Act 233, Graywater Use: This measure (SB 454) encourages the use of graywater (from showers, laundry, dishwashing – anything except toilets) for landscaping and gardening purposes. It also requires graywater systems to conform to the state plumbing code.
Act 241, Lipoa Point Acquisition: Honolua Bay and Lipoa Point, on the northwestern coast of Maui, have great scenic and natural resource value. A couple of years ago, the Maui County Council considered putting Lipoa Point into protective zoning. That prompted the owner, Maui Land & Pineapple, to begin to talk of selling it off for development into luxury house lots. The land, the company said, had been pledged as security for workers’ pensions; if it were downzoned, it would lose value – and retired workers might well be thrown onto the public dole, the company argued.
House Bill 1424 called on the Department of Land and Natural Resources to work with the private Hawaiian Islands Land Trust to attempt to negotiate the sale of Lipoa Point so that both the land and the pension fund can be protected. Hundreds of individuals testified in support, as did members of the Maui County Council. The Department of Land and Natural Resources gave qualified support to the measure: “The department supports acquisition,” stated Land Board chair William Aila, “provided that the designated management program has the capacity to manage the property for its cultural and recreational values.”
Act 105, Pesticide Reporting: House Bill 673 began life as a pretty gutsy measure. It would have required the state Department of Agriculture to develop a pesticide-use reporting system and to publish annually a report on pesticide use by geographic area. It would also be required to summarize health complaints from pesticide use, report on results of investigations done by the Department of Health on such complaints (the DOH would also be required to do these investigations), analyze trends in pesticide use, assess the accuracy of reported pesticide information; and provide an accounting of the amount and type of pesticides imported and used in the state. All pesticides except those deemed to be of minimal health risk by the federal government would be included in the reporting system.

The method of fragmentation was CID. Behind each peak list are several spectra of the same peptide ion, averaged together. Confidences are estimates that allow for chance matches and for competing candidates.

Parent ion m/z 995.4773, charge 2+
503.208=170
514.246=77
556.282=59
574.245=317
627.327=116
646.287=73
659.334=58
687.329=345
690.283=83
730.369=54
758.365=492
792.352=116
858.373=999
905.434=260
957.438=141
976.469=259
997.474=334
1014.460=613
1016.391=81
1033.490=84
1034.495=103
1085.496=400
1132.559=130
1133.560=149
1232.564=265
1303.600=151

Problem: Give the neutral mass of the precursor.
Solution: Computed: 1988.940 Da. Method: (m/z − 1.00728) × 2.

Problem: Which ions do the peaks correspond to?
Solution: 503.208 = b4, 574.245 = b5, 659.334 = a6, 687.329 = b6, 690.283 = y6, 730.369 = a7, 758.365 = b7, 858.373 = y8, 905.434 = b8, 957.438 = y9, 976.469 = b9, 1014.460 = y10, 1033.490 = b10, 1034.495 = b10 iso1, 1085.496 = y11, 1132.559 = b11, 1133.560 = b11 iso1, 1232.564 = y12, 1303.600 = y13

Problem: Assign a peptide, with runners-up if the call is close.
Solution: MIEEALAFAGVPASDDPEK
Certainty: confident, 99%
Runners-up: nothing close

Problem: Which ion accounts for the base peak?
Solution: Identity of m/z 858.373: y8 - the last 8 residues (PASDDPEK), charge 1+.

Several dozen individuals submitted supportive testimony, criticizing the bill only for its exemption of the “minimal risk” pesticides. But testifying in strong opposition were the Hawai`i Pest Control Association, representing about 80 termite control companies, Alexander & Baldwin and its subsidiary, Hawaiian Commercial & Sugar, the Hawai`i Cattlemen’s Council, the Hawai`i Crop Improvement Association, representing most of the biotech companies, and the Hawai`i Farm Bureau Federation.
The director of the Department of Agriculture, Russell Kokubun, said the bill may have been well intended, but was “unworkable, given present staffing and resources.” He noted that the only state in the union that has a pesticide reporting requirement is California, whose reports are some three years in arrears.
By the time the bill made it out of both chambers, it had been watered down significantly. As Act 105, it requires the DOA to publish on its website “the public information contained in all restricted use pesticide records, reports, or forms submitted to the department,” except those relating to pesticides used “for structural pest control” (not just termite tenting, but also other kinds of fumigation) or which are legitimately withheld from disclosure under the state’s public records law. It also calls for the Legislative Reference Bureau to provide the 2014 Legislature with a report on how other states account for pesticide use.